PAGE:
A NOTE: I intend for this to be a mostly spoiler free review, however, I can’t guarantee I’m not giving something away. If you don’t want anything spoiled and you haven’t seen Inception and intend to, you probably should avoid reading this.
Friday night I saw Christopher Nolan’s new film,Â Inception, with the nice folks at Boiling Sky Film Group. Inception was an interesting film that approaches some questions about the nature of what is real without belaboring the philosophical point. It manages to be a fun caper of the Ocean’s 11 variety while also engaging in a post-modern examination of what we see as real.
The plot of Inception is actually very simple, it’s a heist film. It follows the beats of your typical heist film and understanding that can help keep one focused as the film gets, literally, mind-bending. The thing that differentiates the film from other heist films is that it takes place within dreams, within a human mind. This frees us from restrictions that often plague heist films and the over the top nature and sometimes extreme convenience of their plots. Almost anything can occur within a dream and Inception uses that without overusing it.
After the film I found myself unsure if I was happy or not with the approach to dreams Nolan took. In the dreams just about anything can happen, but it doesn’t push that to the sort of extremes seen in films like Dreamscape or the Nightmare on Elm Street series of films. After some thought I decided that I not only liked the approach Nolan took but that I also respected the restraint he exercised. There are rules to the dream worlds in Inception and they are followed closely.
Early in the film the rules for dreams are established. The rules are simple enough and repeated with enough frequency so if you missed it once you’re unlikely to miss it again. They aren’t repeated too often and when some of the rules change by about the middle of the film it makes sense within the world of the film.
From a structural standpoint, a plot standpoint, Inception is one of the best film’s I’ve seen. It has a clear plot that firmly roots it within its genre and the way it plays with its genre is to change the setting and to open up theÂ possibilities of the film beyond those of most that have come before. It establish its rules and follows them closely. It lets you know what you need to know to understand the action and does it in a way that is visually compelling. The lead character’s goal is clearly stated and the plot of the film is the means to his end.
It is his end and the film’s end that have kept me thinking about it since I left the theater. It’s the sort of end you want to write some day. The one that keeps people thinking, the one that might just reframe the rest of the film’s action entirely. The ending that makes people want to see it again. Yet, the film doesn’t rely on that ending for the success of its story. The film is easily enjoyed without the perspective changing revelation of its final moments.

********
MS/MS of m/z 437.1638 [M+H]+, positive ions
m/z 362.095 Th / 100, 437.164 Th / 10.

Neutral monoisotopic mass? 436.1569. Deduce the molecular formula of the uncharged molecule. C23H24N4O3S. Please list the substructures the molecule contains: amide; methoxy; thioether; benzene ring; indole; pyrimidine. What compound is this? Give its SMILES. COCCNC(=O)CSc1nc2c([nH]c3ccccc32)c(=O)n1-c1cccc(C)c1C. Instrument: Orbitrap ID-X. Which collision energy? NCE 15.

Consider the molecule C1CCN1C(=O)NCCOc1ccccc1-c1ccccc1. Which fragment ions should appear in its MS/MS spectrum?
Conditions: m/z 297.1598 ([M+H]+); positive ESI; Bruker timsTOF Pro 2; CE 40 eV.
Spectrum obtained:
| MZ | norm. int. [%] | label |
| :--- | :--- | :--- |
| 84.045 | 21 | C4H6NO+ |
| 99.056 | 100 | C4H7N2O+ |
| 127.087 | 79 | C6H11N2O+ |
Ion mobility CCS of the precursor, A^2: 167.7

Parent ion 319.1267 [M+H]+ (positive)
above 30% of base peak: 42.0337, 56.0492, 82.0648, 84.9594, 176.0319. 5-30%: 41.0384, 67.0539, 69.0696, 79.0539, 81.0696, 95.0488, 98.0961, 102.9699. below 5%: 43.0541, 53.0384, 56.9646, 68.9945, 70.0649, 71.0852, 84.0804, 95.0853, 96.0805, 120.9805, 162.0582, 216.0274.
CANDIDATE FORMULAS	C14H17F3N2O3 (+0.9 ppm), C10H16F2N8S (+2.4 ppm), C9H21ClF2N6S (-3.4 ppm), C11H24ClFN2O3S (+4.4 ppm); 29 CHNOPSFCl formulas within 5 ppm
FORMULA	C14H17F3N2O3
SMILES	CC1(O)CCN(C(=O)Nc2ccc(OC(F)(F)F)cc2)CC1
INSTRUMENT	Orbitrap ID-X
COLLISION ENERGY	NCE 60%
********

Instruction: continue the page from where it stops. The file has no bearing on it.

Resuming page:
Inception is an improvement over Nolan’s previous film The Dark Knight in that there were Â no parts of the film that I felt could have been completely removed with no significant impact to the story. Also, Inception, was better focused than The Dark Knight. While I loved The Dark Knight I strongly feel that the entire sequence in Hong Kong could be removed with no impact to the film except to save about 20 minutes worth of scenes that add nothing to the plot of the film. Also, The Dark Knight seemed unsure if it was an ensemble film or not. In the end, the film gives more or less equal time to the Batman, Joker, and Harvey Dent characters but Harvey Dent is really the core of the film and in many ways the main character, though, not really given quite the time he should have for that. Inception doesn’t have those problems, it’s long but tightly plotted without any particular sequences that should have been completely excised. It has a clear main character who drives the film’s action and with whom we, as audience members, can make a connection. That said the film is almost hyper focused on its main character leading to one of the few complaints I have about the film.
Leonardo DiCaprio’s Cobb is the film’s lead and really the only character who has motivations or really much character at all. Most of the rest of the characters are very very thin to the point that some are one dimensional and others barely extend beyond being one dimensional. Inception benefits greatly from a stellar cast including Joseph Gordon Levitt, Ellen Page, Marion Coillard, Tom Hardy, Ken Watanabe and Cillian Murphy who bring these mostly thin characters to life enough that you’re almost fooled that the characters are fully realized. Tom Hardy, in particular, continues to impress me after his fantastic performance in last year’s Bronson. While there is perhaps an in story explanation for the thinness of their characterizations, I don’t think that excuses it.
Overall, Inception is an excellent film. Beautifully shot, carefully plotted, and well acted. I have some complaints about some of the writing but in the face of an otherwise extremely well made film they don’t reduce my opinion of it. Its ending still has me thinking three days later. Also, Inception is an example of the sort of thing I love to see, a director improving on his storytelling technique even after an extremely successful effort like The Dark Knight.
This is Part One of three posts I have planned for this week about Inception. Come back tomorrow for my thoughts on seeing Inception “fresh.”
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